Google wowed developers with cool today and, judging from early reviews of the company's Project Glass, it worked.
"Seeing the Google Project Glass video streaming technology in action was nothing short of breathtaking," Mashable proclaimed, after Google co-founder Sergey Brin appeared at the Google I/O conference and talked live with a group of skyjumpers, who were broadcasting and communicating their jump live with their Google glasses.
Then Brin unveiled the pricetag for the glasses -- $1,500 -- which will ship in limited numbers to developers some time next year.
A solution to a problem? Or a solution searching for a problem?
Christopher Mims, of MIT'S Technology Review, says it's "like signing up for a mental illness."
Let's take all those distractions and put them on our face. Directly in our line of sight. I don't know about you, but when I want to avoid distractions, I often have to physically avoid them. Out of sight, out of mind isn't just a cliché -- it's a commentary on the narrow spotlight of human attention and the limits of our ability to manage the cognitive load of having something ever-present in our field of view.
Google Glass is a camera, headphones and a display all in one. Do you find it unnerving when the person standing next to you at the grocery store is having a conversation with him or herself, and at first you don't realize it's because they're speaking into a phone headset? Now imagine they're also having full-blown visual hallucinations. And that you no longer know whether or not someone is taking your picture, because, hey man! it's just glasses!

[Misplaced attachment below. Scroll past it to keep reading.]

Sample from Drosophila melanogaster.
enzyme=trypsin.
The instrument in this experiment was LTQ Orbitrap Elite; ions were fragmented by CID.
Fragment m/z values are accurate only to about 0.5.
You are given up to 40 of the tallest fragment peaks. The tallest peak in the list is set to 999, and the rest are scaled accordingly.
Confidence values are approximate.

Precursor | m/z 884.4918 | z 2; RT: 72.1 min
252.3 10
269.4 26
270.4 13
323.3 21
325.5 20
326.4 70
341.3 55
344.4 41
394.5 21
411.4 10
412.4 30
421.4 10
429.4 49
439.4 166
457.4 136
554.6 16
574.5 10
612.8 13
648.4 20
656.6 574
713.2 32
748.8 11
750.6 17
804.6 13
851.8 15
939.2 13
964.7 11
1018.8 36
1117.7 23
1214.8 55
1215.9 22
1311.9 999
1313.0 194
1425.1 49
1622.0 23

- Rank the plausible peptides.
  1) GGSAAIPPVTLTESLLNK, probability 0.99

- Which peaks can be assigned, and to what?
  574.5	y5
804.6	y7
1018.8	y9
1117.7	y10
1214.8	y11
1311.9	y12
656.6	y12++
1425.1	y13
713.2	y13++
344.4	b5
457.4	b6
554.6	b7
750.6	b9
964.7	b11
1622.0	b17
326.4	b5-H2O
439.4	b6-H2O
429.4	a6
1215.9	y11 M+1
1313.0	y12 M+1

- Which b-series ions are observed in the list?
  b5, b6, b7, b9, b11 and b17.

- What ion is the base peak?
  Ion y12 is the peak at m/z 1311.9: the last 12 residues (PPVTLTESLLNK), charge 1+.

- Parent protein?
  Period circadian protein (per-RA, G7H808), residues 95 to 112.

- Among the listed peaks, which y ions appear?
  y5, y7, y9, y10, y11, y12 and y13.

"Like signing up for a mental illness."
Christopher Mims is my new hero.
I can see some possible applications for it. We have big machines where I work that regularly need service by an outside service company. The service guys currently wear bluetooth sets and take phone calls from other clients and check parts availability back at their office while they work. They are constantly climbing up and down the machines to refer to the service manual. Maybe this could allow them to view parts lists and schematics hands free.
I don't want one, though.
Perhaps this could be an education tool to demonstrate what living managing a serious mental illness is like. Only difference is you can't turn it off... exhausting!
Minnwhaler - Interesting idea. Lsd also replicates some psychotic symptoms. Hey, wearing the glasses while USING lsd...
I think a lot of things like this seem ridiculous at first, and have limited use, but eventually evolve and become part of our everyday. We've all read predictions about the internet being a fad. Those of us old enough remember thinking people talking on those huge old cell phones were ridiculous. And now, it is part of our life. I remember all the jokes about iPad just a couple years ago. Now it is my second most used device, after my iPhone.